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My First Gold Inlay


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As synchronicity would have it, soon after becoming fascinated with this concept of inlaying metals into one another, I got a comission for a ring that seemed perfect for inlay. The couple have two daughters, one named after the clouds or mists of Hawaii and the other after a vining plant(Maile) native to those islands. They wanted these forms worked into the ring and using some of their own stones. Here's the results of my work. I was lucky the client wanted a textured background as the curved surface was a challenge. I confess that I cheated a bit by having to add a touch of gold solder where the stems meet the upper leaves - I could have omitted that but I had to do the two inlays in 2 pieces to allow for the expansion of the inlay material due to the smaller radius of the routed channels ( there's probably a way to calculate this but I'm just learning)- when I fitted the upper leaf sections in, I was afraid I might end up with a gap so I soldered the joint. All in all I'm very pleased and want to try this some more - it's cool how effective the mechanical joining is. :rolleyes: The white gold is 14 kt. and the yellow is 18 kt.

 

Magnus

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Guest ford hallam

Hi Magnus,

 

that's great to see, :) the contrast between the textured ground and the gold leaves is really clear. It possibly took a little longer than simply soldering it on but it's no doubt much cleaner as a result.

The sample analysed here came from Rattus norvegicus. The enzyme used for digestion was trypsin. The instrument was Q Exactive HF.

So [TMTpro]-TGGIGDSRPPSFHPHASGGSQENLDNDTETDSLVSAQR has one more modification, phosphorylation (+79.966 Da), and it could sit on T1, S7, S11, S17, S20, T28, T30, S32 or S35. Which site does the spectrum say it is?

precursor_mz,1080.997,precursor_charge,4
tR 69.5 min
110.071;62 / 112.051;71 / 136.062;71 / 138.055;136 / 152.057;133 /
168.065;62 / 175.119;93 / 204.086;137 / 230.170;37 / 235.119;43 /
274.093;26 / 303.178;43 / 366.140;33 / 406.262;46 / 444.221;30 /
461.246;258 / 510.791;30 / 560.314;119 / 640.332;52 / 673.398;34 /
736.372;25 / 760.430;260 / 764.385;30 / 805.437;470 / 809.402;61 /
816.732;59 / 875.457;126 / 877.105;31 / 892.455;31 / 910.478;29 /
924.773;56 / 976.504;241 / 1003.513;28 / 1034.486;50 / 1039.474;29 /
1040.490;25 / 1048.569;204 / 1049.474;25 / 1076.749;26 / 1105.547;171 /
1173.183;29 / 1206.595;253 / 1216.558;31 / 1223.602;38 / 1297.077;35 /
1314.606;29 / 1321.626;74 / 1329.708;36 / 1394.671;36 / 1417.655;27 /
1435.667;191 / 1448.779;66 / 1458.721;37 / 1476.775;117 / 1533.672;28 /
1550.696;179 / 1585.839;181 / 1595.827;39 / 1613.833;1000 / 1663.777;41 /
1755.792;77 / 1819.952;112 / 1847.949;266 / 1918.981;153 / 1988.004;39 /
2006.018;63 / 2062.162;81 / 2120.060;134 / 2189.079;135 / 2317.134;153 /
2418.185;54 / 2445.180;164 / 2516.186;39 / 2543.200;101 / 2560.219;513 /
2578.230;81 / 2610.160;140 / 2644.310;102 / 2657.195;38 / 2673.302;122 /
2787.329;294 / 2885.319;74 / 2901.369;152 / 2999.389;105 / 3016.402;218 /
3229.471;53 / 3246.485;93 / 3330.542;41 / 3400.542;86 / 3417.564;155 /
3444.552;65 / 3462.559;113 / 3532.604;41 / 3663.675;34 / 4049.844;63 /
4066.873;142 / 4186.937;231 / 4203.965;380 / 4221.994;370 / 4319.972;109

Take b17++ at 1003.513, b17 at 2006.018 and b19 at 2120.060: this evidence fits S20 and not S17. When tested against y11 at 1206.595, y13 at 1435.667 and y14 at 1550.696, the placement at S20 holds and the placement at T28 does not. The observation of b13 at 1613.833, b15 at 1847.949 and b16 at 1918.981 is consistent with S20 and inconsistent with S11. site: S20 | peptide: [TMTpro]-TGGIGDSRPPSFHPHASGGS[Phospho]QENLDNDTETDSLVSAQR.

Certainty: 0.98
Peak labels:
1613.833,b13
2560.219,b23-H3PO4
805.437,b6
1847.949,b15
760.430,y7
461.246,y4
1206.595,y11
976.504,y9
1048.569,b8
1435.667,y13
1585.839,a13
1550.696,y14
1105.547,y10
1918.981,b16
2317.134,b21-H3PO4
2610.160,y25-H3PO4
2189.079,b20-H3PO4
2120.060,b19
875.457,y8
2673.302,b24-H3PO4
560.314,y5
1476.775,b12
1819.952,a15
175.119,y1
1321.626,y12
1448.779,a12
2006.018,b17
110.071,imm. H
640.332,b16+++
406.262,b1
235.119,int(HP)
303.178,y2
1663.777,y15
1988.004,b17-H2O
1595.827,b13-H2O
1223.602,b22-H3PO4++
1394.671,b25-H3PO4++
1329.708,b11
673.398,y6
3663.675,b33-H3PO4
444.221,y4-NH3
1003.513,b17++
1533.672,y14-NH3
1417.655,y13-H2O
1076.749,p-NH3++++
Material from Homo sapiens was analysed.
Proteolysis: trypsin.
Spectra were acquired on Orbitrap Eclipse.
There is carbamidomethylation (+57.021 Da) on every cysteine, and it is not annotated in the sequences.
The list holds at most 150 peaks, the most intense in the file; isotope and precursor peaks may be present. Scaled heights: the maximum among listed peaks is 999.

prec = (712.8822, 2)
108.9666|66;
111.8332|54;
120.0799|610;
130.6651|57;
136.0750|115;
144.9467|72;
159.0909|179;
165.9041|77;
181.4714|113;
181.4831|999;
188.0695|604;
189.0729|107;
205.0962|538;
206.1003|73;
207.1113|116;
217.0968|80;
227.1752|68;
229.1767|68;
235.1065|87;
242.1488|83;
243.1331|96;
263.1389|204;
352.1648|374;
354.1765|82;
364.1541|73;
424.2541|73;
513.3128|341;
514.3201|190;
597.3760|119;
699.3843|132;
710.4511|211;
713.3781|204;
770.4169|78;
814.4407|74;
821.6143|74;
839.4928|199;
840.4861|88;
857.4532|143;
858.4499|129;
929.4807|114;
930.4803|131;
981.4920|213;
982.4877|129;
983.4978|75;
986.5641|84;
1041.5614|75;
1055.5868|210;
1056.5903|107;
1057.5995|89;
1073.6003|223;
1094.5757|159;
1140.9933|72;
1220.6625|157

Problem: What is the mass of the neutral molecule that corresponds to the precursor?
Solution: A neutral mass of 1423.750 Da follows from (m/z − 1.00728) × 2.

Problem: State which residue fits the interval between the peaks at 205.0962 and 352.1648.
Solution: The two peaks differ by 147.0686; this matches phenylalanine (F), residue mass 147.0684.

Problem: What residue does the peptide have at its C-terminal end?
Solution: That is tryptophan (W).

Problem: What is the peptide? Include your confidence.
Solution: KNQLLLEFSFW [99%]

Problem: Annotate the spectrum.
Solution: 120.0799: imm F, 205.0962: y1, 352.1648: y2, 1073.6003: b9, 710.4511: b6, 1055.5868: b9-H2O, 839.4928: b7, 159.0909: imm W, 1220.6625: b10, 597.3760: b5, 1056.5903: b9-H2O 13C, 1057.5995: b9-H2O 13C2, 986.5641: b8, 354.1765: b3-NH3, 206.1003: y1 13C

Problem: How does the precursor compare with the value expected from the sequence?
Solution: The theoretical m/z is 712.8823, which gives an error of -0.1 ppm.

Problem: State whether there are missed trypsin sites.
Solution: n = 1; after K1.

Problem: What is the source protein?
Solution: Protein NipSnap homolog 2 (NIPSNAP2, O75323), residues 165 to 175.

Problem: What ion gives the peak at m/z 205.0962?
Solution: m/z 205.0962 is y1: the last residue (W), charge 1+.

cheers, Ford :rolleyes:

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Very nice, Magnus! When I consider how small such a ring has to be, that the leaves are on a pretty narrow and highly curved surface, the cutting of the channels and the tiny inlay pieces, waling away with a dinky hammer and punches, my miniature mind boggles...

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Hi Sergio, to answer your question about the soldering of the leaves - - they are not soldered to the ring at all but are inlayed into grooves or channels cut into the background and sort of dovetailed or swedged into the background - the yellow gold was about 1.5 mm in thickness to start out. After the pieces were inlayed, I used gravers, rotary burs and chasing punches to shape and texture the leaves, fruit and stems. Please go to the tutorials and check out the ones by Ford and Jim Kelso on Inlay Techniques - the whole process will become clear to you. I am excited about learning this skill and will be doing some more pieces soon - would love to hear what you discover about this in your own work - so much to learn - every door that opens seems to lead into rooms with more windows and doors :):D

Happy Hammering,

Magnus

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